RNA extraction and real-time PCR

RNA was always extracted by the TRIzol reagents (Promega, Shanghai, China) [42]. cDNA was achieved via reverse transcription under the SYBR Green PCR kit (Applied Biosystems, Suzhou, China). Quantitative real time-PCR (qRT-PCR) assay was performed via the ABI Prism 7600 Fast Real-Time PCR system as previously described [43, 44]. Melt curve analysis was applied to calculate product melting temperature. Glyceraldehyde-3-phosphatedehydrogenase (GAPDH) mRNA was chosen as the reference gene, and the 2−∆ ∆Ct method was utilized to quantify targeted mRNA change within samples [43, 44]. DIgR2 mRNA primers were described previously [14]. GAPDH primers were also described [43, 44].

Western blotting assay

Cell lysates (30–40 μg each condition) were separated by the 10–12% Sodium Dodecyl Sulphate Poly Acrylamide Gel Electrophoresis (SDS-PAGE) gels, which were transferred to the polyvinylidene difluoride (PVDF) membranes (Millipore, Suzhou, China) [45]. The blots were blocked (with 5% non-fat milk) and incubated with designated primary plus secondary antibodies. Enhanced chemiluminescence (ECL, Roche, Shanghai, China) detection kit was utilized to visualize the targeted band/s under x-ray films. The intensity (total gray) of each band was quantified via ImageJ software, and was normalized to the loading control (β-Tubulin) [40].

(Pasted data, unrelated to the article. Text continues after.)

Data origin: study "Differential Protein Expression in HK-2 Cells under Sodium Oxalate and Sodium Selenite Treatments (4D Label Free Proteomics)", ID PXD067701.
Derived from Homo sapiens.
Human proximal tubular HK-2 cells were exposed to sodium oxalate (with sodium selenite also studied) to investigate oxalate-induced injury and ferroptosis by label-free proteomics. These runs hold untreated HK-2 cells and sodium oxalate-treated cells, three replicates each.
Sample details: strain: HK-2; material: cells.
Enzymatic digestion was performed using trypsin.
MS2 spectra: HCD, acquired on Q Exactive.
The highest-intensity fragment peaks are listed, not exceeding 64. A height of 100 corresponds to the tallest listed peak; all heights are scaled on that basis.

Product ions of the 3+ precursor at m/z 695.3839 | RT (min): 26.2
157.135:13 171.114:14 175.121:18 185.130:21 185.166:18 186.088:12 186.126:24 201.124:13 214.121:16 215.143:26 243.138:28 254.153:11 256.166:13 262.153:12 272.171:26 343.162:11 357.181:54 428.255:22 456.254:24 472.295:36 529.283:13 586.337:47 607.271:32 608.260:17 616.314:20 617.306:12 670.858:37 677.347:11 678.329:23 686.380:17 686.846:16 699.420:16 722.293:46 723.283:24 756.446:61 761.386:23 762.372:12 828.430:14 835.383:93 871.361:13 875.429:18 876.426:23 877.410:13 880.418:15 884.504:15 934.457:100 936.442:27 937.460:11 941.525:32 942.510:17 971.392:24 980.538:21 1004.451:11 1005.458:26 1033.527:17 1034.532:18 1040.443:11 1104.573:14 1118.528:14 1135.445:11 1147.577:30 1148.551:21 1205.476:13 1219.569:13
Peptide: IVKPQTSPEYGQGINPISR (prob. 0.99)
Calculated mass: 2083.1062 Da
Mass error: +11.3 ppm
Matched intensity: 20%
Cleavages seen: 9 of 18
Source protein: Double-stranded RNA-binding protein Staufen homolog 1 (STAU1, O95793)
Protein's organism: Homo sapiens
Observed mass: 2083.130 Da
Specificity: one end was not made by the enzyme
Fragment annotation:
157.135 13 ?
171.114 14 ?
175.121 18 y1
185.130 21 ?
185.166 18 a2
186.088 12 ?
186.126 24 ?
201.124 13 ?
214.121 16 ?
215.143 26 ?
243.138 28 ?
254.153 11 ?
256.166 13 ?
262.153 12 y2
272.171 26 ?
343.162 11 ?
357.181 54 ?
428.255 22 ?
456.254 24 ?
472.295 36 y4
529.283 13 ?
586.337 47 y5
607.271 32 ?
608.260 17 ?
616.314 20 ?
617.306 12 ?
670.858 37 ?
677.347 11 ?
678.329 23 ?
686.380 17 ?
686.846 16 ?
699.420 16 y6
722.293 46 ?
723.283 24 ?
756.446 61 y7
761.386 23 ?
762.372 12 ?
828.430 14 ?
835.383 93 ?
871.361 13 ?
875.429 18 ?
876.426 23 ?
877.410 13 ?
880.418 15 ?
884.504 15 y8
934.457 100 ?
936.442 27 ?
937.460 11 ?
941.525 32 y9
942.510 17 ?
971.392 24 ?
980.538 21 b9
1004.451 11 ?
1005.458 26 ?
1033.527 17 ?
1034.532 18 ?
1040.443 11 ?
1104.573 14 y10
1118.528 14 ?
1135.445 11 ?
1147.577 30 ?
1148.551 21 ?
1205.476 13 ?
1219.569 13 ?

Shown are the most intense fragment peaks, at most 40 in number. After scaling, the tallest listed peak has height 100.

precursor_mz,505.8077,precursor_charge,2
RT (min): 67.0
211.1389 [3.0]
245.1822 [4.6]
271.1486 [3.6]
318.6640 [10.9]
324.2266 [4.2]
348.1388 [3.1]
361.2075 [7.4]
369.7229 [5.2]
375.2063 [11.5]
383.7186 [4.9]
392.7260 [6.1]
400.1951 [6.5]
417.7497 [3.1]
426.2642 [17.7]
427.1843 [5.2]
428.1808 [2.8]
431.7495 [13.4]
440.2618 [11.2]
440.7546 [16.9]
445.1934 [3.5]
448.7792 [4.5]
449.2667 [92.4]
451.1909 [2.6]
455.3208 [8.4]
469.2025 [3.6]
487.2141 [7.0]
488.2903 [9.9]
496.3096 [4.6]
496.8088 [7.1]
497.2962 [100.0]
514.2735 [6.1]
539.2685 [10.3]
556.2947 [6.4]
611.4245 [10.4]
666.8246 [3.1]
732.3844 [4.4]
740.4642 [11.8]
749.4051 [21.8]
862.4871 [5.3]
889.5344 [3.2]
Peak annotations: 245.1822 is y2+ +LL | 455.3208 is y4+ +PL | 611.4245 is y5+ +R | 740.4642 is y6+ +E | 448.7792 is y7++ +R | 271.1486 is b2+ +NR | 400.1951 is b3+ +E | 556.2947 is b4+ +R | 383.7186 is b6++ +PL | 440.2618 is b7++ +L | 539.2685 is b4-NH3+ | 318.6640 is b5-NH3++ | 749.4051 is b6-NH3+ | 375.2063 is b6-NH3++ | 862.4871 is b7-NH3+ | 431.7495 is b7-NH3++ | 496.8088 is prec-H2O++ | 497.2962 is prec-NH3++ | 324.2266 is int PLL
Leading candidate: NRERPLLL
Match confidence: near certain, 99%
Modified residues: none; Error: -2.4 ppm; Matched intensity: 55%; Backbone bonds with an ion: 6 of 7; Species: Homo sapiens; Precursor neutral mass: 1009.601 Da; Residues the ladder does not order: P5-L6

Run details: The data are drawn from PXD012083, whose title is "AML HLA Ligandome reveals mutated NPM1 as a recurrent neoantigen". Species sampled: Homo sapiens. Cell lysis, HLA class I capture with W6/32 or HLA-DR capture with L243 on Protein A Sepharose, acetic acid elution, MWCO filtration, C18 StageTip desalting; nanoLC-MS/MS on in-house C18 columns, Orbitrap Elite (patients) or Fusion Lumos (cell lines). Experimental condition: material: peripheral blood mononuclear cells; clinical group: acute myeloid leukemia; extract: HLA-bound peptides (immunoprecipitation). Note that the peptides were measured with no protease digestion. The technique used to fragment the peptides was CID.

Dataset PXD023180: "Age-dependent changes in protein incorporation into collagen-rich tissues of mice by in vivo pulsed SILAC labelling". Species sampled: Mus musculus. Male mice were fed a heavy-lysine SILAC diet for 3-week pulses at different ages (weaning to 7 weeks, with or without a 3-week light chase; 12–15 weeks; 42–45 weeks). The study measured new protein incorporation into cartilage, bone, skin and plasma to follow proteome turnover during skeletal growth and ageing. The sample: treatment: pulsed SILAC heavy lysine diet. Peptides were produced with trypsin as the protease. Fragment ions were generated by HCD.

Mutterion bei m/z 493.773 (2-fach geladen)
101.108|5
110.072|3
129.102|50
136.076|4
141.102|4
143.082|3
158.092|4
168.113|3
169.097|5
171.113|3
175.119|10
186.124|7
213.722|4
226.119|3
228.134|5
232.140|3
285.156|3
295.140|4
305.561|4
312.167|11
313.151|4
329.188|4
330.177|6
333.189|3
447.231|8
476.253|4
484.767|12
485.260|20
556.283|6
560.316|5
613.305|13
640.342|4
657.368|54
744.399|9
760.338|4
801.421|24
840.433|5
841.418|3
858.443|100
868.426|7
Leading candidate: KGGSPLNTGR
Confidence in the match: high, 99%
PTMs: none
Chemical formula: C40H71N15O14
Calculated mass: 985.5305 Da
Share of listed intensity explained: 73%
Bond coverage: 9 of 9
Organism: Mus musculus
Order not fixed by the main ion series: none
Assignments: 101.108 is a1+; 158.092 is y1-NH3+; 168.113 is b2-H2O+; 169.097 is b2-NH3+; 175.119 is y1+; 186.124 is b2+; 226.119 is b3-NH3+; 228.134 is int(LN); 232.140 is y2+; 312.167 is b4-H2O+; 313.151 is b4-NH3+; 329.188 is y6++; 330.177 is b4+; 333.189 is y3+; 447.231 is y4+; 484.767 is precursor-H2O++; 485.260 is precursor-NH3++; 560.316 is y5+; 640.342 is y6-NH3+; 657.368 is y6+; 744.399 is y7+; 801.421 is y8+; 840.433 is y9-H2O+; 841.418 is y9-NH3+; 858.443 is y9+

Enzyme-linked immunosorbent assay (ELISA) assay

Cytokine production was examined by the corresponding ELISA kit (R&D Systems), and detailed protocol was described previously [46].

DIgR2 shRNA

Three distinct lentiviral DIgR2 shRNAs (named as “Sq1/2/3”) were packed into the GV248-puromycin vector, and were provided by Genepharm (Shanghai, China). The lentiviral shRNA (10 μL/mL per well) was added directly to mDCs for 24 hours. DIgR2 expression in the resulting cells was tested by qRT-PCR assay and Western blotting assay. DIgR2 shRNA “Sq3”, with targeted sequence of AAGAAGAGCTGGTGAACAAC, showed highest efficiency in downregulating DIgR2.

MEK1/2 shRNA

Two lentiviral MEK1/2 shRNAs were also provided by Genepharm (Shanghai, China), which were also added to cultured mDCs for 24 hours. MEK1/2 expression in the resulting cells was tested by Western blotting assay.

Statistical analysis

All statistical analyses were conducted using SPSS 15.0 software. Values were expressed as the mean ± standard deviation (SD). P < 0.05 was considered to indicate a statistically significant result.

CONCLUSIONS

These results indicate that tHSCs directly induces DIgR2 expression in DCs to inhibit T cells.

Authors’ contributions

All authors listed carried out the experiments, participated in the design of the study and performed the statistical analysis, conceived of the study, and participated in its design and coordination and helped to draft the manuscript. All authors read and approved the final manuscript.

ACKNOWLEDGMENTS

This work is partly supported by the National Science Foundation of China (No. 81472331).

CONFLICTS OF INTEREST

The authors declare that they have no conflicts of interests.